Table_1_Concurrent and Delayed Behavioral and Monoamine Alterations by Excessive Sucrose Intake in Juvenile Mice.pdf (461.17 kB)

Table_1_Concurrent and Delayed Behavioral and Monoamine Alterations by Excessive Sucrose Intake in Juvenile Mice.pdf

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posted on 19.05.2020, 05:02 by Won-Hui Choe, Kyung-A Lee, Yukiori Goto, Young-A Lee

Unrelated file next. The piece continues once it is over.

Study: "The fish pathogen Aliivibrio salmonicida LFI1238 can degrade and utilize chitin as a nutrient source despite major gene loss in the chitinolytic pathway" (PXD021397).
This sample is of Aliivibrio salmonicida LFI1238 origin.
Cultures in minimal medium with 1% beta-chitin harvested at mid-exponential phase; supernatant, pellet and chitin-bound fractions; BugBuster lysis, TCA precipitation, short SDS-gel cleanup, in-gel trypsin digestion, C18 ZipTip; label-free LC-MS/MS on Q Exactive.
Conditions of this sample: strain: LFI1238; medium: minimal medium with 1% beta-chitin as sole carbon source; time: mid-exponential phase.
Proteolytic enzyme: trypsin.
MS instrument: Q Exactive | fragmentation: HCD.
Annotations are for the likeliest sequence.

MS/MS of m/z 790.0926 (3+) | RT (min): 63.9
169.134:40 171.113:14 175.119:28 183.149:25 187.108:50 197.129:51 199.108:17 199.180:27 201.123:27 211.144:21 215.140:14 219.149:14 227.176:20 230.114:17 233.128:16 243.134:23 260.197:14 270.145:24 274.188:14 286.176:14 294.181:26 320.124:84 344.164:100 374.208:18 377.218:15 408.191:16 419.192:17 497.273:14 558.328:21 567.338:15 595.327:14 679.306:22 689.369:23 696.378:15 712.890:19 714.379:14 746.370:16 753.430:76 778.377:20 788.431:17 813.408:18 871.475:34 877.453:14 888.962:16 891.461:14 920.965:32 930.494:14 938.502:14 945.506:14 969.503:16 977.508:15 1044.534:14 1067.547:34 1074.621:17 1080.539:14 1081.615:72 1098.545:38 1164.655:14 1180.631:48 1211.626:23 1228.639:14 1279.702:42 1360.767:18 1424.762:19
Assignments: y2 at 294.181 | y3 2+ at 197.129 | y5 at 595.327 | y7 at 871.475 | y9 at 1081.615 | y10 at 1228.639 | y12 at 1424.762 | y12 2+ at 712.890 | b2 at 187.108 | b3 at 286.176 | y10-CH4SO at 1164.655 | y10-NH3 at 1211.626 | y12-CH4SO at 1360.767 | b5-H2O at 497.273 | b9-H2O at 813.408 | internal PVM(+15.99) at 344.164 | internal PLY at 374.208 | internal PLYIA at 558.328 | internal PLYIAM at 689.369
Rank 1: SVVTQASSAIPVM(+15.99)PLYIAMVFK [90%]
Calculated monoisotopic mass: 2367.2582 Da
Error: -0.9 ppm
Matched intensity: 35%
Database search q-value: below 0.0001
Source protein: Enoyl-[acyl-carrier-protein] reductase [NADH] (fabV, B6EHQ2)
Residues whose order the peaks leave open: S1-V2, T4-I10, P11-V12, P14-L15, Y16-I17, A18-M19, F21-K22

Our daily diet in the modern society has substantially changed from that in the ancient past. Consequently, new disorders associated with such dietary changes have emerged. For instance, excessive intake of compounds, such as sucrose (SUC), has recently been reported to induce pathological neuronal changes in adults, such as food addiction. It is still largely unclear whether and how excessive intake of such nutrients affects neurodevelopment. We investigated changes in behavior and monoamine signaling caused by excessive, semi-chronic intake of SUC and the non-caloric sweetener saccharin (SAC) in juvenile mice, using a battery of behavioral tests and high-performance liquid chromatography. Both SUC and SAC intake induced behavioral alterations such as altered amphetamine responses, sucrose preference, stress response, and anxiety, but did not affect social behavior and cognitive function such as attention in juvenile and adult mice. Moreover, SUC and SAC also altered dopamine and serotonin transmission in mesocorticolimbic regions. Some of these behavioral and neural alterations were triggered by SAC and SUC but others were distinct between the treatments. Moreover, alterations induced in juvenile mice were also different from those observed in adult mice. These results suggest that excessive SUC and SAC intake during the juvenile period may cause concurrent and delayed behavioral and monoamine signaling alterations in juvenile and adult mice, respectively.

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